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Homer SERVS Training 2022

KBBI file photo

Emilie Springer has this story about an oil spill response exercise taking place in Kachemak Bay this week.

On Monday afternoon Mike Day, the manager of Alyeska Ship Escort/Response Vessel Systems, or SERVS talked to me with communications and outreach manager Kate Dugan about Homer training days coming up this weekend. Though we spend the majority of the conversation talking about what the local boats will be doing during the training there is also an emphasis on the general role of communication both when the vessels are in operation but also in media, public interest and just the role of communities both in Prince William Sound and externally including Homer and Kodiak. Day, born and raised in commercial fishing out of Valdez has been in this position for about ten years and explains, basically, what the SERVS program is and how he got involved in it. “I'm Mike Day. I'm the SERVS Operations Manager. So, SERVS stands for Ship Escort/Response Vessel System and that really describes what we do for tankers related to the Valdez Marine Terminal. Our main job is to escort oil tankers with tugboats until they're safely out in the Gulf of Alaska and underway in the ocean and, our secondary mission to that is to respond to any incidents that would require us to clean up an oil spill if that were necessary.” Next, Day talks about what the training boats will be doing on the bay. “The spring and fall training that we do with the fishing vessel fleet is really the same in all the ports and we really do it to accomplish kind of three main goals. The first one of those is, you know, there are some state and federal regulatory requirements that folks have to be trained to work in oil spill response. So we accomplish that with all those folks, about 1200 to 1400 people depending on the year in six different ports. And, we physically go to each one of those. What folks will see out on the water is equipment and tactics. We teach these folks how to operate all the containment booms, which is a barrier that floats on the water that you use to collect oil and make it thick. Then we teach them how to operate skimmers, which is a piece of equipment that we put in the water to pick that oil up out of the water and they work better when the oil is thick. Those are usually operated by some kind of diesel machinery, some kind of power pack. We also teach them how to use some different types of boom. We use a different type of boom for a sensitive area protection like a salmon stream and we use a special type of boom that seals onto the beach and makes a better barrier than some conventional boom designed for water. We go through the tactics of how to operate all that equipment together instead of with just one individual vessel.” He talks a little bit about prepositioned hatchery equipment in the Sound and procedure of operating that, too. Then, as I started, the general role of “communication.” “Maybe most important is just communication and working together as a team. We place many of these vessels in the role of a strike team leader or a task force leader to coordinate a group of other of other vessels and other people and communicate what they see on the water and you know what they're accomplishing back up to a command post and so that we can support them and get them the equipment and the resources that they need to do their job. I ask, “Is there any kind of dispersant training or just mechanical cleanup? This is all mechanical cleanup, you know, this is the primary way that we would clean up the spill. We do have some dispersing capability within our system. But, it’s with the larger boats. We have two of those that can apply dispersants.” By larger boats, he is referring specifically to tug boats not to what the fishing boats respond to.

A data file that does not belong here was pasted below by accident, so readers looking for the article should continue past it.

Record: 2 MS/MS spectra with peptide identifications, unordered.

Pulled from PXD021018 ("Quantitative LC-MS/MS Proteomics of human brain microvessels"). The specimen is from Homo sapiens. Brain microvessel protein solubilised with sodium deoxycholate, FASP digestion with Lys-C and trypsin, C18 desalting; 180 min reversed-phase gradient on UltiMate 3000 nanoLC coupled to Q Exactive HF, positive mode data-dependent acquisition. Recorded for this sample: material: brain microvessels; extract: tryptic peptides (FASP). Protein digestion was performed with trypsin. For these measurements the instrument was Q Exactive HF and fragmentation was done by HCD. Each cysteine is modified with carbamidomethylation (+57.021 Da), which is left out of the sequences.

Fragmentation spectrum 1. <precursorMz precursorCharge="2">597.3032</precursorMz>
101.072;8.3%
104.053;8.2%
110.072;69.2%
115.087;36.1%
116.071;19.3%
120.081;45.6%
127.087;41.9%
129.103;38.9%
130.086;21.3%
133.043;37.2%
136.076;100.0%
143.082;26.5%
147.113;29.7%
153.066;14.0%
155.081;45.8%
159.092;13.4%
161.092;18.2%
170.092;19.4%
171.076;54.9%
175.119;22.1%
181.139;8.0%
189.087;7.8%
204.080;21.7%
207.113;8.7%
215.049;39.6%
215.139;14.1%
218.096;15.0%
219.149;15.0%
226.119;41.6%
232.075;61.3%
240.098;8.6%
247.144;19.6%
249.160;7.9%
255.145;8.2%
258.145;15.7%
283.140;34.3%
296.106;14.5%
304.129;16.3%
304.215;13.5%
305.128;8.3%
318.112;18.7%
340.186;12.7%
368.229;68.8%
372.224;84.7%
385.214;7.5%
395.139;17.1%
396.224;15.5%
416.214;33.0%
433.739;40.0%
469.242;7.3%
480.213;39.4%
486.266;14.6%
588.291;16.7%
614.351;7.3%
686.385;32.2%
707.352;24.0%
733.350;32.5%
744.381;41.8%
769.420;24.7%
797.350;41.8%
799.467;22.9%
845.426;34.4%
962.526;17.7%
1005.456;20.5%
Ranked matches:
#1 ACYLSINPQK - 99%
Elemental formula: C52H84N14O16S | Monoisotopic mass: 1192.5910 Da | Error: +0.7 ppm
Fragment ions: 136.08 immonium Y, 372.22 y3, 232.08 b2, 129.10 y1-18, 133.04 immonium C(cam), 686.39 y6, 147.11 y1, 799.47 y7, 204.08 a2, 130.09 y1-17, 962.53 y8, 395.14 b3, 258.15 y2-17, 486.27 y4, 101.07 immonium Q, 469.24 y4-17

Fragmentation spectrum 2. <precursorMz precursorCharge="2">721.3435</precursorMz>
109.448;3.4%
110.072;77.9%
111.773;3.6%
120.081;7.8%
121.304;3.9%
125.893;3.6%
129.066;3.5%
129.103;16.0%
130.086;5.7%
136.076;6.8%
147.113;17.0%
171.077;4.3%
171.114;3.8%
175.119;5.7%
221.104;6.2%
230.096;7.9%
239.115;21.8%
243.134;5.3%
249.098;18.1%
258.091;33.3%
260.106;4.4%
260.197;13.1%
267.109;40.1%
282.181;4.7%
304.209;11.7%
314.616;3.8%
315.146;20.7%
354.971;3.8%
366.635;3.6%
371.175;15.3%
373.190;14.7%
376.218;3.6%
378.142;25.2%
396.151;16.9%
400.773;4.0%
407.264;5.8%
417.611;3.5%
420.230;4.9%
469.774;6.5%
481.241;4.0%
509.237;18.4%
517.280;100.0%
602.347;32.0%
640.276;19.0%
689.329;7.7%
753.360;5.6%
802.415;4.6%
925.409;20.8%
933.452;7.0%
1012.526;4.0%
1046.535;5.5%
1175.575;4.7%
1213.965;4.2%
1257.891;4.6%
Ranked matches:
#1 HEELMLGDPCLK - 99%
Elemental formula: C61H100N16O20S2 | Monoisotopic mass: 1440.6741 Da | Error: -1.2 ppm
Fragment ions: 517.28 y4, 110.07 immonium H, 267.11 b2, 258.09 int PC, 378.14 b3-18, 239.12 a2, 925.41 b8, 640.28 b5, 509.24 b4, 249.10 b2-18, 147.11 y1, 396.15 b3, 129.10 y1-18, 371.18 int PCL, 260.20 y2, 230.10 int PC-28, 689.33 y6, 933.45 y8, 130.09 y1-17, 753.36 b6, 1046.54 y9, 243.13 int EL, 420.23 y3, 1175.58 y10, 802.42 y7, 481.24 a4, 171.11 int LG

So, when you see all the commercial boats out on the Kachemak Bay this weekend and wonder what they’re up to, it’s equipment spill response training, preparation in the event of an oil spill.

Thank you to Mike Day and Kate Dugan for taking the time to talk to me about their roles in the program.